"I fear the day that technology will surpass our human interaction. The world will have a generation of idiots."
Coming across this quote by Albert Einstein gave me pause, as this is something I contemplate often. It’s of interest that Einstein saw this possibility some time ago. Nearly every day at least one person I speak with addresses the issue of technology. People are trying to find ways to continue to take advantage of the many amazing things technology offers while not sacrificing time and space, opportunities for creative work or their relationships. Many people are concerned about their own use of and “addiction to” technology. Others are concerned for their children, whether they are five years old or in graduate school.
We are enjoying many positive uses of the Internet. In the field of education alone, courses are available to people in remote areas of the world with no other access to learning. Advances are being made in the fields of medicine and many more.
As far as the usefulness is concerned, among the many and obvious things each of us accomplish through the use of technology daily, I am writing to you and you are accessing this via the Internet!
One of my friends recently relayed her experience of teaching an elective course for freshmen through seniors at a competitive and prestigious university. She and her co-teacher had clearly written on the syllabus that no cell phones were to be used during class. The students were appalled. My reaction was the same as hers: why were the students allowed to check emails, send and receive text messages, etc. in other classes? To the students’ credit, in their year-end evaluations many commented that they deeply appreciated the level of “interaction and connection” they shared in this course. There was nowhere else in their campus lives --in other courses, with their roommates, in coffeehouses, etc.—where the students experienced the depth of thoughtfulness, conversation and connectedness that they did in this course. Though raised in this era of vast technological advances, these students recognized the positive effects resulting from taking time away from their cell phones, specifically as it relates to their depth of thinking and relating with others.
How many of us recognize the effects that our growing use of technology has on us? Personally, I noticed changes as more and more of my tasks require the use of my laptop, tablet and smart phone and, therefore, more and more of my time is spent "plugged in." I noticed a simultaneous sense of my brain speeding up and being easily exhausted. I noticed a growing desire for more and more information. I noticed a serious deterioration of the creative time/ space I covet. As a result, I decided to do an experiment. About six months ago I began shutting everything down for two hours every day and leaving my cell phone at home while walking my dog and taking my own walks at the beach. I immediately felt a great sense of relief as I realized how overwhelming and, therefore, counterproductive it is for me to be "on and available 24/7". I immediately slowed down and began enjoying my more natural, unhurried pace. My attention and energy were freed for deeper interactions with the myriad people I see in my neighborhood as well as those I am close with.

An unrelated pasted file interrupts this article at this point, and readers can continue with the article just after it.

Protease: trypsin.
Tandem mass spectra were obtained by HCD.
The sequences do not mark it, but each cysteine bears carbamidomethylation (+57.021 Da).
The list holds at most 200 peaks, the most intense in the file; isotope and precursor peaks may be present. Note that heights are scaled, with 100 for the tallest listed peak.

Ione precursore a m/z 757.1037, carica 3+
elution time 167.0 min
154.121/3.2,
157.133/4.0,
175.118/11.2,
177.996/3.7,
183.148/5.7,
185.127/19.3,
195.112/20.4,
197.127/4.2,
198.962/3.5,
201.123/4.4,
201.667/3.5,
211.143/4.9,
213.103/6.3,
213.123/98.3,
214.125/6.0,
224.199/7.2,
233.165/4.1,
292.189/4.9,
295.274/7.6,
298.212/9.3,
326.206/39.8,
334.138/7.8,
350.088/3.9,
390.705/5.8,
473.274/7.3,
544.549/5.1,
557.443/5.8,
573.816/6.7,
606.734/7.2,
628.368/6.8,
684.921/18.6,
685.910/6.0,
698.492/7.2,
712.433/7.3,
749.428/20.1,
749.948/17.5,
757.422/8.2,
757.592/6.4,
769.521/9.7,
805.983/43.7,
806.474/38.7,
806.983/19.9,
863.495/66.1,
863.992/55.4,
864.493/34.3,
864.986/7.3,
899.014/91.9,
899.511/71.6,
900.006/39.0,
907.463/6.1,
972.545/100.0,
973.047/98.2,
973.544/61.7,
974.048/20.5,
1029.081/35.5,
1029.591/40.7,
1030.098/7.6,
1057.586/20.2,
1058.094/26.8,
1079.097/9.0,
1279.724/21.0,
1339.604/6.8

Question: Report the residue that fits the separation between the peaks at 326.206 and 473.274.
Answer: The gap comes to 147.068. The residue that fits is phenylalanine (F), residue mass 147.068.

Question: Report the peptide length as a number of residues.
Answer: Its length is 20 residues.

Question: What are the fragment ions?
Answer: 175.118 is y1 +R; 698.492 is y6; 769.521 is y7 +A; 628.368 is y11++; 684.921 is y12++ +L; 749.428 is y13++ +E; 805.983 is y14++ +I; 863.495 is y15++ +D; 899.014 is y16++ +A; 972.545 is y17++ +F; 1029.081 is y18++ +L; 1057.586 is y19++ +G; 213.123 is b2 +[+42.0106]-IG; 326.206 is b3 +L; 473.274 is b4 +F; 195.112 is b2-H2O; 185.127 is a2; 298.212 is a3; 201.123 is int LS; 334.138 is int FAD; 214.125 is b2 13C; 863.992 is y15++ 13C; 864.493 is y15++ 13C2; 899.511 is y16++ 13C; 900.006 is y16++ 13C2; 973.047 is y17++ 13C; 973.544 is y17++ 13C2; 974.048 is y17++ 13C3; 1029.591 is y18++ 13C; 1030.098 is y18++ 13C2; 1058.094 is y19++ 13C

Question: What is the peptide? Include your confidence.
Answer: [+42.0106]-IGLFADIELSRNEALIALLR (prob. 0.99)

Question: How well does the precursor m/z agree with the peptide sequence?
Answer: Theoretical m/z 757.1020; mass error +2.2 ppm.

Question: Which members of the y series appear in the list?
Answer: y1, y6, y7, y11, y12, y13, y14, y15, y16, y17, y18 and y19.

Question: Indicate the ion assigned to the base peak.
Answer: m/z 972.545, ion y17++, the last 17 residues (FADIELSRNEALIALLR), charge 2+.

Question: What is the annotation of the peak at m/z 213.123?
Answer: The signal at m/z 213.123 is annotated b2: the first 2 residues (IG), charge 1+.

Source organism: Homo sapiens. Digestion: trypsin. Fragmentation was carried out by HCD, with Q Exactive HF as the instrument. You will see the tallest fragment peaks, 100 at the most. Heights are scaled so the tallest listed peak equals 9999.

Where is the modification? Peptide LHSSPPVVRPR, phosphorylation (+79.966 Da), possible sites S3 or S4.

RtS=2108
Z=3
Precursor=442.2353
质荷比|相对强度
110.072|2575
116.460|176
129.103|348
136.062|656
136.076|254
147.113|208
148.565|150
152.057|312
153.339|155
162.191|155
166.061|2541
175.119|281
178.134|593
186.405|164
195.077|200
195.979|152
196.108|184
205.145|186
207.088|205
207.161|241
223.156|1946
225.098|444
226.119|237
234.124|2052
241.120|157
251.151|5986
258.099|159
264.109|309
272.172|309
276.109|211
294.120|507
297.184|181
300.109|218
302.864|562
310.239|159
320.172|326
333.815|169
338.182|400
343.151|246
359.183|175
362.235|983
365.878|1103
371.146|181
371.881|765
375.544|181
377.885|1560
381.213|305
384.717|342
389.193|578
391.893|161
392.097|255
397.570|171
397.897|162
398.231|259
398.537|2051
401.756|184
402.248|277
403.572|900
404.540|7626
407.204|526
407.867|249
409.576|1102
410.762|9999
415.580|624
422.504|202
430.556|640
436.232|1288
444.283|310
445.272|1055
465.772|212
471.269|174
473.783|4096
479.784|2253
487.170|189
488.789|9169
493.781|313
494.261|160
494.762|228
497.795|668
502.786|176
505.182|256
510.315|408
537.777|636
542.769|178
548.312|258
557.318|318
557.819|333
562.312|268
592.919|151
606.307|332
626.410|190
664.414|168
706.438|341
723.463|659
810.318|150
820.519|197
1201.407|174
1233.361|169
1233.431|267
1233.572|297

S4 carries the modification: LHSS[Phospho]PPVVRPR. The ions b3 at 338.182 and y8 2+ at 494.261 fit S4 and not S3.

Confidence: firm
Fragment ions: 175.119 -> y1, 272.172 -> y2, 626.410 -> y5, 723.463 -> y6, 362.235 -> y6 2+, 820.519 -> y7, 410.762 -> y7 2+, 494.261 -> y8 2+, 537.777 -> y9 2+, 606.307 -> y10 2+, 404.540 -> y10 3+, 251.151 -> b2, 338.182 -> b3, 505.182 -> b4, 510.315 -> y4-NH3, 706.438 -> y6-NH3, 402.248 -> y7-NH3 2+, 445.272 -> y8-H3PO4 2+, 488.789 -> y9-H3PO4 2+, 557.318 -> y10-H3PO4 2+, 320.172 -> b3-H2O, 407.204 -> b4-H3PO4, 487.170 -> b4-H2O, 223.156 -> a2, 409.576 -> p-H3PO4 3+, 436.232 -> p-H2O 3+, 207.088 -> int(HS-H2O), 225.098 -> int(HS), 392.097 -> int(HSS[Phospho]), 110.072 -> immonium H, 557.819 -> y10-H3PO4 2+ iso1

Modern life is busy for everyone as we juggle multiple tasks and deadlines, responsibilities, relationships, creative projects, self-care and leisure. When clients are overwhelmed with the daily demands of their lives, we work to establish routines and schedules for checking email and voicemail, as well as ways to streamline and routinize tasks required for their personal and professional lives. We always spend time creating routines to manage email, voice and text messages. Once these are established, I often ask if my clients are willing to forgo the use of technology for a particular period of time every day, or even each week. I suggest they choose one or two specific hours on a consistent basis. They can choose to shut everything down every evening or for a particular day on the weekend. About half of them choose to try this. It has been amazing to help people track the effect that shutting technology down has had for them. Without exception, they initially balk at the idea, struggle at first with implementation and ultimately feel a great sense of relief. Some people have had experiences close to the students in my friend’s class. Some have felt a sense of calm and relief. Others haven’t noticed much at all.
I invite you to try this. Turn off all your devices for a specific amount of time every day. Choose one or two particular hours. Try this for one week to begin. Then, please share your experiences by posting it here: http://barbaralipscombcoaching.com/2013/08/06/connection-in-an-isolating-age/. I think it will be interesting for all of us to hear from a number of people on this topic, to share our experiences with one another, to connect electronically about our experiences of the internal and social connections that result. I look forward to reading what each of you offer to the larger conversation.
I worked with an amazing twelve-year-old this year. He said, "I will never text or use Facebook. I believe communication should take place between one person’s mouth and another person’s ear." Einstein would be happy!